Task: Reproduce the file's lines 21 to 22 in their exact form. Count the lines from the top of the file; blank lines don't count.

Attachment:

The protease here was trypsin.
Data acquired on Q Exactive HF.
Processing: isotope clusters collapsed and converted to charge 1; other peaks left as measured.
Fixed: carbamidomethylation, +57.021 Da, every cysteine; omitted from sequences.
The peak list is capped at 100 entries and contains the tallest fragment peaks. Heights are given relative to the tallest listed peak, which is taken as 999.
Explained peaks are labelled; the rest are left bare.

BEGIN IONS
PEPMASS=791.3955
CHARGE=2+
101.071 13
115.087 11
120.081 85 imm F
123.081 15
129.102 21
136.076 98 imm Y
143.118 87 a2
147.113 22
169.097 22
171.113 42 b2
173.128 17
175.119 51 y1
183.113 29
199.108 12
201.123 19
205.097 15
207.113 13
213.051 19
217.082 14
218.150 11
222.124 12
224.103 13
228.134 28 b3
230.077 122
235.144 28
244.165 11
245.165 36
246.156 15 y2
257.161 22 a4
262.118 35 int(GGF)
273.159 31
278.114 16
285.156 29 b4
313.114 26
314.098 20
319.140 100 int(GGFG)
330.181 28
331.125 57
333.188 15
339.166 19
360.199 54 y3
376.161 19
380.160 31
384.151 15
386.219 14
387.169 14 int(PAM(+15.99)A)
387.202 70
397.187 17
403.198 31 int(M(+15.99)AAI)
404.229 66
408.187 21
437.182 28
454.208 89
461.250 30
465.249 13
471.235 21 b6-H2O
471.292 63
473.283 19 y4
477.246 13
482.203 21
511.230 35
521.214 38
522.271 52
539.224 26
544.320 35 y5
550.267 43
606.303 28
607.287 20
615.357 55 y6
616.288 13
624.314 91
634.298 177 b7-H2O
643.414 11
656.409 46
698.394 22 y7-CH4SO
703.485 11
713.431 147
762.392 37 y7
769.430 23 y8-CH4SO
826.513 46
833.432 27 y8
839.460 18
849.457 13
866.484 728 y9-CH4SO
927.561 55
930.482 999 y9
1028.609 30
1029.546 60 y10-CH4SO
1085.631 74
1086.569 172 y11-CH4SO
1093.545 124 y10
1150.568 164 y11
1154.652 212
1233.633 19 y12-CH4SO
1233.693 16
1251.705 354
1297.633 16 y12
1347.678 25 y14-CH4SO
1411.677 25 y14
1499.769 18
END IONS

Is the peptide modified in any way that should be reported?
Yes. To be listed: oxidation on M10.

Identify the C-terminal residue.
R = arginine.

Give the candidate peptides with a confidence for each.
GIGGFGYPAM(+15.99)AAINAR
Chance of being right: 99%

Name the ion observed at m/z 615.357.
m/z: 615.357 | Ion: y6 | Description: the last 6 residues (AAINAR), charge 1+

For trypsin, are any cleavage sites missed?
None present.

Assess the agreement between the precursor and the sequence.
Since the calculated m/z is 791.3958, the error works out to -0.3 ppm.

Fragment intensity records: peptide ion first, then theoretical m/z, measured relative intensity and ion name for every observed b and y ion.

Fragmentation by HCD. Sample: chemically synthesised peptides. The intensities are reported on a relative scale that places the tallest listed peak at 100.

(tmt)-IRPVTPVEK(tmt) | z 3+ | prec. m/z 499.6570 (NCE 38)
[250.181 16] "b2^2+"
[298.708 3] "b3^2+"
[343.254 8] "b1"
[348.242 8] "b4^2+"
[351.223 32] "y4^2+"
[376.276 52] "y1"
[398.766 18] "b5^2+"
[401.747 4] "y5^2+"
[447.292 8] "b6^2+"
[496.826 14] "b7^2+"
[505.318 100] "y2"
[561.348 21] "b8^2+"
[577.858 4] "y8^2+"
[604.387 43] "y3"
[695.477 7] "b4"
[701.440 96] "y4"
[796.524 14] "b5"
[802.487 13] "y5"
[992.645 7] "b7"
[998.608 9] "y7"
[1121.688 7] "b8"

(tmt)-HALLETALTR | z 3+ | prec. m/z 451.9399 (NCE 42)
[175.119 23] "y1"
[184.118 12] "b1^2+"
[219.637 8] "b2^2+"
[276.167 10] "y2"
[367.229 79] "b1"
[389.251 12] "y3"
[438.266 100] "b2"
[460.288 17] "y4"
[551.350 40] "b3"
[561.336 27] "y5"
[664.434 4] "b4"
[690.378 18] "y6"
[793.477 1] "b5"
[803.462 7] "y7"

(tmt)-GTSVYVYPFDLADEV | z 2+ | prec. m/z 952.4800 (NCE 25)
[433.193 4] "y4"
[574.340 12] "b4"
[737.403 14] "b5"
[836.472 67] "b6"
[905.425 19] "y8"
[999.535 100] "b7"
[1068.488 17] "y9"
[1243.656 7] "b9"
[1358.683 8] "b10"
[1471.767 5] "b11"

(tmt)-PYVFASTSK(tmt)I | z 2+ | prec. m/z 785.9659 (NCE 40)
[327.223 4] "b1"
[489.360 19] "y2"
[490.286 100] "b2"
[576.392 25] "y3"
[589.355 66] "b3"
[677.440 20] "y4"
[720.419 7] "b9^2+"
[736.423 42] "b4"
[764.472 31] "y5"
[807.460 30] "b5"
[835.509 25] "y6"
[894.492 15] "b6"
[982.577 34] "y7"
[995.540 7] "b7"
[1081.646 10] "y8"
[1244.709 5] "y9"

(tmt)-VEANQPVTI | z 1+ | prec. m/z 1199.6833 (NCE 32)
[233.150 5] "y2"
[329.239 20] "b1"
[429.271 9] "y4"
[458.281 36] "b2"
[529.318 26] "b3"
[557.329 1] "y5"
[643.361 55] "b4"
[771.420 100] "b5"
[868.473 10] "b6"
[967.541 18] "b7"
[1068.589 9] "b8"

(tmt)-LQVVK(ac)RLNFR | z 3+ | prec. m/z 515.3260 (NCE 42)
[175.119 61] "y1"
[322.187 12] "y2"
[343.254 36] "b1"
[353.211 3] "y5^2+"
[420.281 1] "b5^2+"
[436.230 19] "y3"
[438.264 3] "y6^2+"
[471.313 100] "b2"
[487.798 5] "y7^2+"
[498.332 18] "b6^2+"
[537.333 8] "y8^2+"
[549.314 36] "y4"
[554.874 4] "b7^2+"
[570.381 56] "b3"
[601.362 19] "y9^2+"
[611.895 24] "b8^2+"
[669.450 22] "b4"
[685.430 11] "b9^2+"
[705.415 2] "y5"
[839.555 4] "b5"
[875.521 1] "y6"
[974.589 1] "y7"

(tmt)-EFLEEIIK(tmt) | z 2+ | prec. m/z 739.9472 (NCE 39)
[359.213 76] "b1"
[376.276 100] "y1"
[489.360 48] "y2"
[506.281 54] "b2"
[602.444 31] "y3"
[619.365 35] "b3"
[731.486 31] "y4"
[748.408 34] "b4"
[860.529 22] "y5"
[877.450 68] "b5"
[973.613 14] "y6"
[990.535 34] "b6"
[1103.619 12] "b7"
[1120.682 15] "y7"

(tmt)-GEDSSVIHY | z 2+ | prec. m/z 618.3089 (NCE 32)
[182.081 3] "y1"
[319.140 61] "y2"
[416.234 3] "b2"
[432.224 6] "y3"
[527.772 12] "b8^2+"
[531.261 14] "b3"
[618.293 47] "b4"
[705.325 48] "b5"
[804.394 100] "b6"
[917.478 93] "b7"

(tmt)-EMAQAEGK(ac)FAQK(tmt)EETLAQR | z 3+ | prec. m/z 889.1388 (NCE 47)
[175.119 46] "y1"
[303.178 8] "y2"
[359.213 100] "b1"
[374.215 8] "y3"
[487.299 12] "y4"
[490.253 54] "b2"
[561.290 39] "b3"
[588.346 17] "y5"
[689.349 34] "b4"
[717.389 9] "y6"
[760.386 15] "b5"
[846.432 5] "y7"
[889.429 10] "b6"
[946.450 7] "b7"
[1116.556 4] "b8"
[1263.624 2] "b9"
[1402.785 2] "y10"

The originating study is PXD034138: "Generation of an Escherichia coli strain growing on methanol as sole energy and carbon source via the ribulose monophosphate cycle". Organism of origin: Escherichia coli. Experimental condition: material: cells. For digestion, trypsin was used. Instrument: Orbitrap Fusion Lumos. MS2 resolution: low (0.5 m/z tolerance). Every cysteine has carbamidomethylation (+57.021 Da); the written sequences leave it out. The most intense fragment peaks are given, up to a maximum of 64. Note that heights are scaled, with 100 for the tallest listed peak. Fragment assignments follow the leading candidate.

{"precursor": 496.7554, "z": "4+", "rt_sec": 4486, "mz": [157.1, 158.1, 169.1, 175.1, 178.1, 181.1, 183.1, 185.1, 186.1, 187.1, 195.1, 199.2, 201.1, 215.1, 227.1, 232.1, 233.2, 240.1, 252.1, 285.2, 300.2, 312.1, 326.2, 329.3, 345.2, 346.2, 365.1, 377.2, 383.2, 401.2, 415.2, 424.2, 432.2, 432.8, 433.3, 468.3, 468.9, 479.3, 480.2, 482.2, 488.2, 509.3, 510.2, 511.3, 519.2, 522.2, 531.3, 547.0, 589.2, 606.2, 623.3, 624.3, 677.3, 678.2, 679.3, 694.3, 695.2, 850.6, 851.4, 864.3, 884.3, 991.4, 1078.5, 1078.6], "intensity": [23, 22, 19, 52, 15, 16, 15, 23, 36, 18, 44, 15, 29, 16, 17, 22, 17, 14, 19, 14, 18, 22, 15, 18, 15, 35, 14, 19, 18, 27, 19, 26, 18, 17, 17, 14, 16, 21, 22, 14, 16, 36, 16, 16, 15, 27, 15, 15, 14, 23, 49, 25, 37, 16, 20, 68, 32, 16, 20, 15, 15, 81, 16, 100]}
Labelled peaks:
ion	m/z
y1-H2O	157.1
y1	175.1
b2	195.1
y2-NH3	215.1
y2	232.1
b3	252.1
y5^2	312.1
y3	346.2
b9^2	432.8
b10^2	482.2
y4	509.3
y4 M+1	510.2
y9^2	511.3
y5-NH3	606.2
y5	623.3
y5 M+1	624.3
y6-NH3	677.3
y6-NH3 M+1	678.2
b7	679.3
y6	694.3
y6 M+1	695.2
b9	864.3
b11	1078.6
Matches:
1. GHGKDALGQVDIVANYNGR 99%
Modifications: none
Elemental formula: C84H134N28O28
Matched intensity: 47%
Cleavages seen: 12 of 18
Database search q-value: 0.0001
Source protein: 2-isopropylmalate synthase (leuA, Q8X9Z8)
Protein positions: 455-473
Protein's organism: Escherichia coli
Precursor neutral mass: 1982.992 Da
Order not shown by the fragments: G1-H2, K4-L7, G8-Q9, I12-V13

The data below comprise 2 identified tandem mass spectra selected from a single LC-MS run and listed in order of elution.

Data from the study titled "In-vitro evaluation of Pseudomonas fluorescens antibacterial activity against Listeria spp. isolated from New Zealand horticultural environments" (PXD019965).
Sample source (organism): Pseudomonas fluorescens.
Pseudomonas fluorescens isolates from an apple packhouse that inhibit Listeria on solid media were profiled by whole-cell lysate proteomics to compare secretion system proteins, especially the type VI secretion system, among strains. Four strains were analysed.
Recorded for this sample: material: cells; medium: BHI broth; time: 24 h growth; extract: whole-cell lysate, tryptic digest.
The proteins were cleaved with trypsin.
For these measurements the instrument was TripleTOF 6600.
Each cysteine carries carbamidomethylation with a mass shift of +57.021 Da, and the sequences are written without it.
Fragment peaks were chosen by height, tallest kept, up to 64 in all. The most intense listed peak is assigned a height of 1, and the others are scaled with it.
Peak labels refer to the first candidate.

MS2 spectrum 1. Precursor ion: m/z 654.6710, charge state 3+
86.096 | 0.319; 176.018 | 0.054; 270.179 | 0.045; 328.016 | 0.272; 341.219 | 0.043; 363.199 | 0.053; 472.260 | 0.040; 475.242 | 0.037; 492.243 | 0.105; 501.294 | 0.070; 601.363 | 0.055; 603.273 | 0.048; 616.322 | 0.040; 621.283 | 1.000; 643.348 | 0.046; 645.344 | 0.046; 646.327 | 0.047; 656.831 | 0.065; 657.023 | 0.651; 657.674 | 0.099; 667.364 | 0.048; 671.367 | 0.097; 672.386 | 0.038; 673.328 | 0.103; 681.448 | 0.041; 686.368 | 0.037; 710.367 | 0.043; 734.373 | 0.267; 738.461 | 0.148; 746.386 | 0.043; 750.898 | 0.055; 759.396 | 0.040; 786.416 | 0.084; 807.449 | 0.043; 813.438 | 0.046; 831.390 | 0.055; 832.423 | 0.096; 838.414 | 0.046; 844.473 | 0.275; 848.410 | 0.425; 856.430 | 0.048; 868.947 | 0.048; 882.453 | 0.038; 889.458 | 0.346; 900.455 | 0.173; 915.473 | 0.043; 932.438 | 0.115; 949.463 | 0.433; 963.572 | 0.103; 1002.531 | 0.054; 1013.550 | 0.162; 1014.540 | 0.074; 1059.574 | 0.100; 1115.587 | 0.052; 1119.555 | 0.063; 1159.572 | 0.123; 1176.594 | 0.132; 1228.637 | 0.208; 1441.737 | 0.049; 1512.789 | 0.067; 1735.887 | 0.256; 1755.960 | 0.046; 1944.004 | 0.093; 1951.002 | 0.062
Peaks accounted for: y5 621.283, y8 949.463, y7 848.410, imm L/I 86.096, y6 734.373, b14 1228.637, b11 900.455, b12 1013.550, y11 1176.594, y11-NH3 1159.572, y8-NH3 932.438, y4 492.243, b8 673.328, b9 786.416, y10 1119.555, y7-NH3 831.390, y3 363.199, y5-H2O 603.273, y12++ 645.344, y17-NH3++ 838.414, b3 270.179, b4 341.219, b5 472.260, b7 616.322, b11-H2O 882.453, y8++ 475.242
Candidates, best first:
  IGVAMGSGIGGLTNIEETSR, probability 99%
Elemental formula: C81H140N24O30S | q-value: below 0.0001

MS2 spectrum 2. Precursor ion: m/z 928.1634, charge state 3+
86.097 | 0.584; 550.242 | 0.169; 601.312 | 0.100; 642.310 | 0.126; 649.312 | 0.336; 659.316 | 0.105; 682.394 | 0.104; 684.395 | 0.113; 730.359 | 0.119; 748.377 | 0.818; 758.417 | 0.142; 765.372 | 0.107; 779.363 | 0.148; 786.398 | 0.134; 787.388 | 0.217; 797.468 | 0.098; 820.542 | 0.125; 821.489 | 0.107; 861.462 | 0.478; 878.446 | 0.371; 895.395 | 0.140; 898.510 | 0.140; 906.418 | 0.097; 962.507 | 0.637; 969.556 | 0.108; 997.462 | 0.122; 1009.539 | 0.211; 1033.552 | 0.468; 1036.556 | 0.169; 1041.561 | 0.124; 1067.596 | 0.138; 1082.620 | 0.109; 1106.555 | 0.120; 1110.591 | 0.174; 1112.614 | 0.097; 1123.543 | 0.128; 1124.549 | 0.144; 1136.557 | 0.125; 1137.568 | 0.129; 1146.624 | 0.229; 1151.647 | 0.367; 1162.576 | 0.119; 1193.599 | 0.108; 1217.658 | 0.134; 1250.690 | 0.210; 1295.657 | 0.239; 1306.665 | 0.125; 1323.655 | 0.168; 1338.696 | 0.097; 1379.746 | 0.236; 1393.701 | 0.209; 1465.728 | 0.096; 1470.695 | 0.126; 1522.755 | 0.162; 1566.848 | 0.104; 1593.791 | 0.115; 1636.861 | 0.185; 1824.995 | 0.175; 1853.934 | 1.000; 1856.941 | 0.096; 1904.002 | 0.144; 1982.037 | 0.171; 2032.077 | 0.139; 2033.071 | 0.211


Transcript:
175.119 51 y1
183.113 29